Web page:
Appreciating poetry is often about patience: sitting with a poem, meditating on it, and re-reading it multiple times. With spoken word, we don’t always get a chance to do that. This series is about taking that chance, and diving a little deeper into some of the new poems going up on Button.
“Do you know that? What it means to come from catastrophe? To have no word for homeland except the crack of bone?”
Franny Choi’s work is always inspiring in its willingness to challenge the audience, to withhold easy answers and cultivate a more critical understanding of complex issues. This poem approaches that work by using personal narrative as an entry point into an exploration of something potentially abstract: how power isn’t just about armies and economics; it’s about whose definitions we accept, and who gets to set the terms of engagement for battles both physical and cultural.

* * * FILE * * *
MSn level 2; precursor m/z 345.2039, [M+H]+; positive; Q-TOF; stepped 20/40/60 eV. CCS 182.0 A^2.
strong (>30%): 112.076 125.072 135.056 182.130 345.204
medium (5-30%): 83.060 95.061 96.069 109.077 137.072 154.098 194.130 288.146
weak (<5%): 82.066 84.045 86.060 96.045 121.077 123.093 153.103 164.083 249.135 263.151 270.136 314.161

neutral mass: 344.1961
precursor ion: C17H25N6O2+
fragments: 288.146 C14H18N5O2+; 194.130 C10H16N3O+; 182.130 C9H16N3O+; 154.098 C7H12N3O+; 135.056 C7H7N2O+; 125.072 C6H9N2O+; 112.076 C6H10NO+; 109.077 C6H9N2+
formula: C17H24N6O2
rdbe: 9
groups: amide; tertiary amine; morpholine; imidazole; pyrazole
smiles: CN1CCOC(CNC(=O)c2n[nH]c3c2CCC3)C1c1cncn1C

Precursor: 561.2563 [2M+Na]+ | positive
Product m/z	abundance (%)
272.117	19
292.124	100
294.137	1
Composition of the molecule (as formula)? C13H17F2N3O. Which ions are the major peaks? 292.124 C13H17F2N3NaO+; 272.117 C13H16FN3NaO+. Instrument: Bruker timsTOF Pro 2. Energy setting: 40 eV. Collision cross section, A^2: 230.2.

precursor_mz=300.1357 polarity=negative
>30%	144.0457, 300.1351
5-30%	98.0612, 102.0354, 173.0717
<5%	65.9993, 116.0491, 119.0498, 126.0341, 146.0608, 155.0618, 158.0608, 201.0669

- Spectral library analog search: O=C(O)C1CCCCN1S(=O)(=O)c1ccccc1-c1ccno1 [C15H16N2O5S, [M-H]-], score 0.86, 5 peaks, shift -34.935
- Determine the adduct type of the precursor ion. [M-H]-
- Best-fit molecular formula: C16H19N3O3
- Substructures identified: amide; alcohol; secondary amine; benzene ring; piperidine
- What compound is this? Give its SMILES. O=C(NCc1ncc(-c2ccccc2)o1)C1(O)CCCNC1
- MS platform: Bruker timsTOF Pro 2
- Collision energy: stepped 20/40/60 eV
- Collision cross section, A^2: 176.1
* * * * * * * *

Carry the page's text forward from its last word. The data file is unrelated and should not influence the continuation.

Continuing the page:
That could be an essay. That could be a book. That could take any form– but as poetry, there’s a heightened awareness of the relationship between language and matter, between the symbol and the thing being symbolized. Note lines like “My mother’s tongue is a snipped string, a stripped stinger,” or “…except a myth that we were once whole, except a hole, rising from the ground, oh holy, holy the fractures through which lava comes…” I hear that wordplay, that use of assonance and consonance, that focus on homophones– not just as fun poetic pyrotechnics, but as the poem’s content (its interest in questions about language, identity, etc.) being elegantly reflected in its form.
One other thing I’d like to point out: the hand gesture at 2:47 is a fantastic example of how spoken word choreography doesn’t have to be super complex or flashy to be effective. That small movement does so much work as the poem approaches its conclusion.